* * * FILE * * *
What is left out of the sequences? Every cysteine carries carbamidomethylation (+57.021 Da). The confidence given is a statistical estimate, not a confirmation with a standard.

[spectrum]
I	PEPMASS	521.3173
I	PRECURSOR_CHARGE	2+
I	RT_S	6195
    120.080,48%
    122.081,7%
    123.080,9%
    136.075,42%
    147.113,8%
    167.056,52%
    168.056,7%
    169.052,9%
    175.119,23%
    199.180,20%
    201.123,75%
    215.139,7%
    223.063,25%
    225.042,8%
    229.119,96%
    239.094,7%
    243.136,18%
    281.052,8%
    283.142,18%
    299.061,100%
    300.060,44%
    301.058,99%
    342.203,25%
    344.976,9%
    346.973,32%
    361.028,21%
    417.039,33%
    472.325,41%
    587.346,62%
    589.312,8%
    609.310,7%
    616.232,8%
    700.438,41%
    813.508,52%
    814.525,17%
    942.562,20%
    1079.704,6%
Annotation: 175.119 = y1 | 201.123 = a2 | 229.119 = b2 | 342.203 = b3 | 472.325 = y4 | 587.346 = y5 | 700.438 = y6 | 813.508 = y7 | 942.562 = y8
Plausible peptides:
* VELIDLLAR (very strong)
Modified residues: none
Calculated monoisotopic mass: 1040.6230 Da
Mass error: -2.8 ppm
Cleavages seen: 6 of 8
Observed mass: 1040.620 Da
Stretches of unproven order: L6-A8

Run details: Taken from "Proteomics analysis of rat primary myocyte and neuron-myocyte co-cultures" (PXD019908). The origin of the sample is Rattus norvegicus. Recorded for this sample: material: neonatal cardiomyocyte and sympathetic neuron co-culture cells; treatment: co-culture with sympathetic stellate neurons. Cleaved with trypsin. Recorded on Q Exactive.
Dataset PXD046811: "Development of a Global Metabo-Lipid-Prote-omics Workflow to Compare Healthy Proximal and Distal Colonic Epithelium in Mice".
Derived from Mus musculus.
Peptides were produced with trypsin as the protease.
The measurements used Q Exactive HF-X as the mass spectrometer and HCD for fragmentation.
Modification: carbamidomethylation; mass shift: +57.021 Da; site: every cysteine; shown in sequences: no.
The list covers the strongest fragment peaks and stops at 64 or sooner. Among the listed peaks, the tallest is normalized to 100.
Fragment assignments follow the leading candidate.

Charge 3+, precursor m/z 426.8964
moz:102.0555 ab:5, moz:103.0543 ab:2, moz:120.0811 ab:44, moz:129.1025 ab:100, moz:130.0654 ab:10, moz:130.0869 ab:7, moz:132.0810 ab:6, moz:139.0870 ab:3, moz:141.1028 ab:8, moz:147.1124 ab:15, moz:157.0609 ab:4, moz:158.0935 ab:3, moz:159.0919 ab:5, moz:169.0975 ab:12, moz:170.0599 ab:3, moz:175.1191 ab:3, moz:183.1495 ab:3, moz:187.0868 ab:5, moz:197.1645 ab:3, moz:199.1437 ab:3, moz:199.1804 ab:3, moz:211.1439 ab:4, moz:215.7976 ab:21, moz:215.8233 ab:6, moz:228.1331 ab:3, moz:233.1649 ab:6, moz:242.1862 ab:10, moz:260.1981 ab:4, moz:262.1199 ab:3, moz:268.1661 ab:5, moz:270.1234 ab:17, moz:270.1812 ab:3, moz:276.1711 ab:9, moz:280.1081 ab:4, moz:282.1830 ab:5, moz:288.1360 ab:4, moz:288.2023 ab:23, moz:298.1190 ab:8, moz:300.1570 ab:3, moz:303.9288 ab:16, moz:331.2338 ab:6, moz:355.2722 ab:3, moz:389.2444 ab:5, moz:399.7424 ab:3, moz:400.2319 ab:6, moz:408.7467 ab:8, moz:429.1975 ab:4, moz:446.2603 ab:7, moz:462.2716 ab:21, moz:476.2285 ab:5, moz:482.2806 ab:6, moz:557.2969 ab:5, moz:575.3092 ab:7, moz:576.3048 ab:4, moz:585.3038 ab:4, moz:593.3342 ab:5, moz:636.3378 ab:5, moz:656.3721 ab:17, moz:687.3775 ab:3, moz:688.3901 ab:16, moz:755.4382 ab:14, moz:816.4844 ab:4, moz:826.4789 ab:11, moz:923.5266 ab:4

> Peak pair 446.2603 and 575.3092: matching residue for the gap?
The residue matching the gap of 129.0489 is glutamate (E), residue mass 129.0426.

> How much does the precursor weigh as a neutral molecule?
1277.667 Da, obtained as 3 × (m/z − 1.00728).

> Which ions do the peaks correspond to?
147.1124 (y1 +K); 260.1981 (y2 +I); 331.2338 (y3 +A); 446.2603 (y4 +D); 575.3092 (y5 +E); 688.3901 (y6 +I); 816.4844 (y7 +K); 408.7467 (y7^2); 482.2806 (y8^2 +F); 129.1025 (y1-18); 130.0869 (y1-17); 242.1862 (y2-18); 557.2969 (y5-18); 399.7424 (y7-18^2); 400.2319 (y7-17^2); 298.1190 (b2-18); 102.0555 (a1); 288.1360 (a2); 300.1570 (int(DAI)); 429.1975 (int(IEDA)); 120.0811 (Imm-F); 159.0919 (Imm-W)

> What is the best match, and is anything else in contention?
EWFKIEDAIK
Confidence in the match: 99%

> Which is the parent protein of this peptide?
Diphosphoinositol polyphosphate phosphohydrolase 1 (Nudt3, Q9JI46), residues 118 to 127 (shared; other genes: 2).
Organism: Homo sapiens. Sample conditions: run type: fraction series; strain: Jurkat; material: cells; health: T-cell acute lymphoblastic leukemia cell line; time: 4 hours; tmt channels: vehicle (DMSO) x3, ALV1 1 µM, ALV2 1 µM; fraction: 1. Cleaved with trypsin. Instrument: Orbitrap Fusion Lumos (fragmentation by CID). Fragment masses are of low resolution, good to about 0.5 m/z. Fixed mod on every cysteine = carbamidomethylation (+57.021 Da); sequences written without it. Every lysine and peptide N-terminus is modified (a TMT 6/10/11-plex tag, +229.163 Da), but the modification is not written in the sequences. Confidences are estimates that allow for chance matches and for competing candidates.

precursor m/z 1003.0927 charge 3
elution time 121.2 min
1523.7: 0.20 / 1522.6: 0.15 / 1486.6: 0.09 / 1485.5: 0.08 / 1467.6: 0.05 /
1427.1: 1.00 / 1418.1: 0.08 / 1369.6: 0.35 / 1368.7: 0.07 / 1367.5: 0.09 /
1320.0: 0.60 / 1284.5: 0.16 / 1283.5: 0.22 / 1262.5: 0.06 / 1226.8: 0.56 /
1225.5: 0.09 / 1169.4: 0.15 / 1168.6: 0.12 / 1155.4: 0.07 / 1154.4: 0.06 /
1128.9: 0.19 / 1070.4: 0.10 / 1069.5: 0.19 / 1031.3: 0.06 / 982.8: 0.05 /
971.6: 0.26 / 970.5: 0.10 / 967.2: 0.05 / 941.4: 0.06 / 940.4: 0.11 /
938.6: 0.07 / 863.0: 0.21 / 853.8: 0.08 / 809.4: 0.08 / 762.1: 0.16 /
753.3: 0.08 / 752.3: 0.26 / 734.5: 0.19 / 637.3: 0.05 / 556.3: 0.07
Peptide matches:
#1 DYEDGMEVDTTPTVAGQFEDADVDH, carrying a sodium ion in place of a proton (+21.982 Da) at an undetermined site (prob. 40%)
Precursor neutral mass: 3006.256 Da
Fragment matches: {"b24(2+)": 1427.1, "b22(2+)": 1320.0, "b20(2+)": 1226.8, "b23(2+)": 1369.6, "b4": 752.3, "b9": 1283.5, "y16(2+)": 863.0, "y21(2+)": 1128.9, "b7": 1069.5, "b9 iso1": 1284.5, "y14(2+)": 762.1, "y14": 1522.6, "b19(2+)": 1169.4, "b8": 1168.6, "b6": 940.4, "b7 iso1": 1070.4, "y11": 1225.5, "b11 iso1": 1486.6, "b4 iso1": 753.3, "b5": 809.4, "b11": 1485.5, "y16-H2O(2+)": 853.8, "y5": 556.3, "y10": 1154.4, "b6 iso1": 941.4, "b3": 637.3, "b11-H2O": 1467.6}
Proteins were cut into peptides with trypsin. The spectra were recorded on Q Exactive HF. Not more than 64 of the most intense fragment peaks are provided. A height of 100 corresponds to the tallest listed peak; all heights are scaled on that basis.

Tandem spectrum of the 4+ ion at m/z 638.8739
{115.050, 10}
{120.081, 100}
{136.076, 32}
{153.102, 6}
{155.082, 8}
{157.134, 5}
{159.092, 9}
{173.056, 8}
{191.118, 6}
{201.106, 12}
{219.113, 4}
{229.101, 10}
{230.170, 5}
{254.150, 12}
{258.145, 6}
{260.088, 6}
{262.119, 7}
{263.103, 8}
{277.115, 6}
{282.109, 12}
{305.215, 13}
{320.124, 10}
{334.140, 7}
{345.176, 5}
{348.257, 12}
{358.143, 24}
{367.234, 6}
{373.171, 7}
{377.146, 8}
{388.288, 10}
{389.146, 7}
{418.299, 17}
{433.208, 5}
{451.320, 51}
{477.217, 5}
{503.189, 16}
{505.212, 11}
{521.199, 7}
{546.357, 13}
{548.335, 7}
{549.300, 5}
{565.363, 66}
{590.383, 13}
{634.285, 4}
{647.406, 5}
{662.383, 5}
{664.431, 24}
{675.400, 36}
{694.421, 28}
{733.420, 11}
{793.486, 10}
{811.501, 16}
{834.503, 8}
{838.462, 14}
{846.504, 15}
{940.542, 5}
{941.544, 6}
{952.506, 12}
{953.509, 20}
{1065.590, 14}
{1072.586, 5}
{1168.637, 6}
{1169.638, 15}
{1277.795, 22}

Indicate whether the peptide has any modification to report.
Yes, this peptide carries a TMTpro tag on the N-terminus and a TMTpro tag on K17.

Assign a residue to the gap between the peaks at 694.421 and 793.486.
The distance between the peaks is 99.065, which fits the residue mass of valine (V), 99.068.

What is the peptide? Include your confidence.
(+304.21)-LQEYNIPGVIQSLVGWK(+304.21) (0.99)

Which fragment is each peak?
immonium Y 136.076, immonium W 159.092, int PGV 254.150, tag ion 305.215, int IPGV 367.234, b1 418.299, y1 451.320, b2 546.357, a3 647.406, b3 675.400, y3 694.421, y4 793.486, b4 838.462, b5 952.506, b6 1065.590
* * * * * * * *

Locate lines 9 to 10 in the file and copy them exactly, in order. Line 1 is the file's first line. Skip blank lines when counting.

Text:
    136.075,42%
    147.113,8%